DAM creates a direct link between operators, supervisors and the Maintenance Team. There is no longer need to check or inspect every single machine. Everything is just a click away"

Zaccaron and his colleagues in Maintenance have worked with the Digital Technology team for a long time – as well as with operators and production line managers - to adapt and implement the new app on the screens used in the factory. Today in Rivalta, more than 120 machines (about 16% of the total) use DAM. Since June 2019, there have been at least 100 reports, which in 80% of the cases have prevented serious failures, and therefore interruptions in production, encouraging timely action. 

The new tool has been proactively implemented also in Bielsko Biala, Borgaretto, Brindisi and then Pomigliano d’Arco, with the same collaboration approach by the local teams, sharpened with tests and contributions.  "DAM creates a direct link between the operator, supervisor and, finally, the Maintenance Team. There is no longer a need to go to every machine in the factory to perform checks and inspections. Everything is just a click away," concludes Zaccaron.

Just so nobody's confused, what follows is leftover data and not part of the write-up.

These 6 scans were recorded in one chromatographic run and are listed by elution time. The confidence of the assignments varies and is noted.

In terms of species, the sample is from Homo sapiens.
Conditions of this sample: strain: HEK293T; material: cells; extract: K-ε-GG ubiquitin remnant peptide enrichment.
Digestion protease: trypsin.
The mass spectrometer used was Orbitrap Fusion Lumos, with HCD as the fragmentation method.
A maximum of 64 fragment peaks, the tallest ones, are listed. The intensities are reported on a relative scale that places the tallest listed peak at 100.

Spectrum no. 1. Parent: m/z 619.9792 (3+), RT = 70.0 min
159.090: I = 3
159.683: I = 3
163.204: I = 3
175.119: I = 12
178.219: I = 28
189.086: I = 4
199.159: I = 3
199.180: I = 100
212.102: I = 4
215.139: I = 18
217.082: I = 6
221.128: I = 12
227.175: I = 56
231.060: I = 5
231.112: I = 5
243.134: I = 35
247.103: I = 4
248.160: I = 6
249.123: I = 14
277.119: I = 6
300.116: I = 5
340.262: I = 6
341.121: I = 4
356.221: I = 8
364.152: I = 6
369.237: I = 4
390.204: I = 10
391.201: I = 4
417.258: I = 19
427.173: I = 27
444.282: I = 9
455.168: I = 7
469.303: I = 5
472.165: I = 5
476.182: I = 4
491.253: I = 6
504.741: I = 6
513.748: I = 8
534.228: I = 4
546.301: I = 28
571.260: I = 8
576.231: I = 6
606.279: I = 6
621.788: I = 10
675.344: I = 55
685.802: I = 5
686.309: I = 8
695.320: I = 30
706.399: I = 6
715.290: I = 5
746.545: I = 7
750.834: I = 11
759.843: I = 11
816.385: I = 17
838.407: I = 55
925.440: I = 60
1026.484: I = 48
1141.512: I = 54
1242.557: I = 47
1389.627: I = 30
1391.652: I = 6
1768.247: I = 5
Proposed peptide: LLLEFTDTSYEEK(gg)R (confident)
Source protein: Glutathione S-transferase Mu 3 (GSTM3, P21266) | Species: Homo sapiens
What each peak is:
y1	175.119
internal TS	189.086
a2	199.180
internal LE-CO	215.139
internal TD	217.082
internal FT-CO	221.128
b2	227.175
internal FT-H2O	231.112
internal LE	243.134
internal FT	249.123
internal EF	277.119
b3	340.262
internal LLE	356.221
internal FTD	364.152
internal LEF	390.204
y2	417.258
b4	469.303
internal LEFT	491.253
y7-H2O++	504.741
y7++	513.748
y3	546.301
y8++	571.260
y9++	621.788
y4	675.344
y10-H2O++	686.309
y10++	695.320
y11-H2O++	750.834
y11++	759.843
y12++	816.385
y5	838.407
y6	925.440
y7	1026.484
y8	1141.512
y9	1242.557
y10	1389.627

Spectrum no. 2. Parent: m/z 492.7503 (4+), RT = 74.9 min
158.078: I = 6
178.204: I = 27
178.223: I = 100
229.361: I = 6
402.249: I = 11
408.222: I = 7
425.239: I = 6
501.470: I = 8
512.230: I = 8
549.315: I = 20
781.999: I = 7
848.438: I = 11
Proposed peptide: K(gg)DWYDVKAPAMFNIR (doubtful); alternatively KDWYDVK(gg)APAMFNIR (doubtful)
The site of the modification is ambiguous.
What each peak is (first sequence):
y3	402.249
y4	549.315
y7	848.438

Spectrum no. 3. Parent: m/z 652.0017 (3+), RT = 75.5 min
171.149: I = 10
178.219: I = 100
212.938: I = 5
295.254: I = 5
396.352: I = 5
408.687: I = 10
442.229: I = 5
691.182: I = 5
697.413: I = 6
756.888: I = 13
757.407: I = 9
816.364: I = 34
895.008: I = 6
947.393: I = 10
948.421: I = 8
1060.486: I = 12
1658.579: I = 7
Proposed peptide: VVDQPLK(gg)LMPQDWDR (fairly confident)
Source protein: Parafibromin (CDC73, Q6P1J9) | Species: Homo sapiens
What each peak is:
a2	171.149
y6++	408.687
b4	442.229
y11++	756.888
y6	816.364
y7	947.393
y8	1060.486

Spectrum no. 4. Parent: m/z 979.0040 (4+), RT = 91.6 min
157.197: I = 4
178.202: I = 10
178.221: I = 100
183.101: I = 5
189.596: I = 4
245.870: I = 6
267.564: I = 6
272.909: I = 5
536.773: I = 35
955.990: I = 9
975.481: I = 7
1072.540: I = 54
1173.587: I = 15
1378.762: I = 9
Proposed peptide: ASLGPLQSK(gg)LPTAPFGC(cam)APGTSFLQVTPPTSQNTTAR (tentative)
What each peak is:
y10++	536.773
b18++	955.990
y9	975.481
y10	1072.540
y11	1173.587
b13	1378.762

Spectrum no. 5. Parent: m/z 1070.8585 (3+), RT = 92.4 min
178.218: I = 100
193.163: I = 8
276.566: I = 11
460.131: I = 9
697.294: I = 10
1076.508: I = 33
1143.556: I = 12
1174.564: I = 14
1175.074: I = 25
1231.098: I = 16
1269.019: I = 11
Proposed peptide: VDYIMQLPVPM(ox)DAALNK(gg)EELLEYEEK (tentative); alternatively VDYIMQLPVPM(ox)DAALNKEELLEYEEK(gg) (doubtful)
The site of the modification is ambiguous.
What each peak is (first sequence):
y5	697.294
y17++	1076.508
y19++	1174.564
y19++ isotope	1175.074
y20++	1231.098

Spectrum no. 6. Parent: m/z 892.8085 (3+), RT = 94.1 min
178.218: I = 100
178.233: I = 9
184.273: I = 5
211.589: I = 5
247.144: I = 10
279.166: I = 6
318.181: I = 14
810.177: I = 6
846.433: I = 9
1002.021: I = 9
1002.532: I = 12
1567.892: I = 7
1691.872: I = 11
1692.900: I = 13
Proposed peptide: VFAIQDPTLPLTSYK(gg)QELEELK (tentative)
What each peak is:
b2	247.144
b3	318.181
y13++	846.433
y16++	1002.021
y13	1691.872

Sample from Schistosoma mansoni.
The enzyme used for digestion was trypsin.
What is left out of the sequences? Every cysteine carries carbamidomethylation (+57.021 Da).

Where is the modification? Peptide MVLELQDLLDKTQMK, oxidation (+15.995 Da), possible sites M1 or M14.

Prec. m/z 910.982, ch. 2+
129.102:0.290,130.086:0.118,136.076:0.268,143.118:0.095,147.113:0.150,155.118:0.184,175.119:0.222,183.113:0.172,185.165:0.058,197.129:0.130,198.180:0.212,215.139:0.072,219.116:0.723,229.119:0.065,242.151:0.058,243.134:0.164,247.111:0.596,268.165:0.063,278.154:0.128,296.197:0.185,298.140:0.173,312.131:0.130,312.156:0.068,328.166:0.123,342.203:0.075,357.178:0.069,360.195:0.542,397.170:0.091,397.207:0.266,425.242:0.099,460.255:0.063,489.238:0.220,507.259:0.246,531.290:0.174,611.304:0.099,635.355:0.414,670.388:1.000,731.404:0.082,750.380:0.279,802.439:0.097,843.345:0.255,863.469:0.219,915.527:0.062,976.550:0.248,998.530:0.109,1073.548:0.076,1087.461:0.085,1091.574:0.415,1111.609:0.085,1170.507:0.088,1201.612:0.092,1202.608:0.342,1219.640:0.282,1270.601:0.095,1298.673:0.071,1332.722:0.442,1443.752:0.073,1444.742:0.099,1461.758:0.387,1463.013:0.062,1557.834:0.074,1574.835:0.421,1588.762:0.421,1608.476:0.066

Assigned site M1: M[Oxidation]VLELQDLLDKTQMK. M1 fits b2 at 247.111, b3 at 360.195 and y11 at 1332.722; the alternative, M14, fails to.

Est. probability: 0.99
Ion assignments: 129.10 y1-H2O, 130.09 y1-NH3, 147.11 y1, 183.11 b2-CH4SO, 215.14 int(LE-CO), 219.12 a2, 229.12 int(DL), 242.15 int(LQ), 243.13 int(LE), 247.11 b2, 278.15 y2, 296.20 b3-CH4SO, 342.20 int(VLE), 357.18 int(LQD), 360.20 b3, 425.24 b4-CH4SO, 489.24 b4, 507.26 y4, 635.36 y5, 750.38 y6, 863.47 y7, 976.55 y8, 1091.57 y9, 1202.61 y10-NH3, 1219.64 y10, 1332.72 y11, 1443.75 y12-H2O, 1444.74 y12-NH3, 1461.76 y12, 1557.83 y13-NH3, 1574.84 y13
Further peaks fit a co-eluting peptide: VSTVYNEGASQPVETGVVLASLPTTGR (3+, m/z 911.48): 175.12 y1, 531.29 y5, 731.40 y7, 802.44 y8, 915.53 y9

Behind the touch of a finger on a screen lies the programming and development work that today, within industrial companies, follows a scheme that is becoming ever more typical for computer professionals. The IT professionals dialogue with the internal customers from other departments, who are no longer just computer users. They collect the needs and create innovative architectures thanks to systems that live on the cloud (because at Avio Aero this technology has already been used for other innovative tools, thanks to the collaboration with Amazon Web Service and other software houses).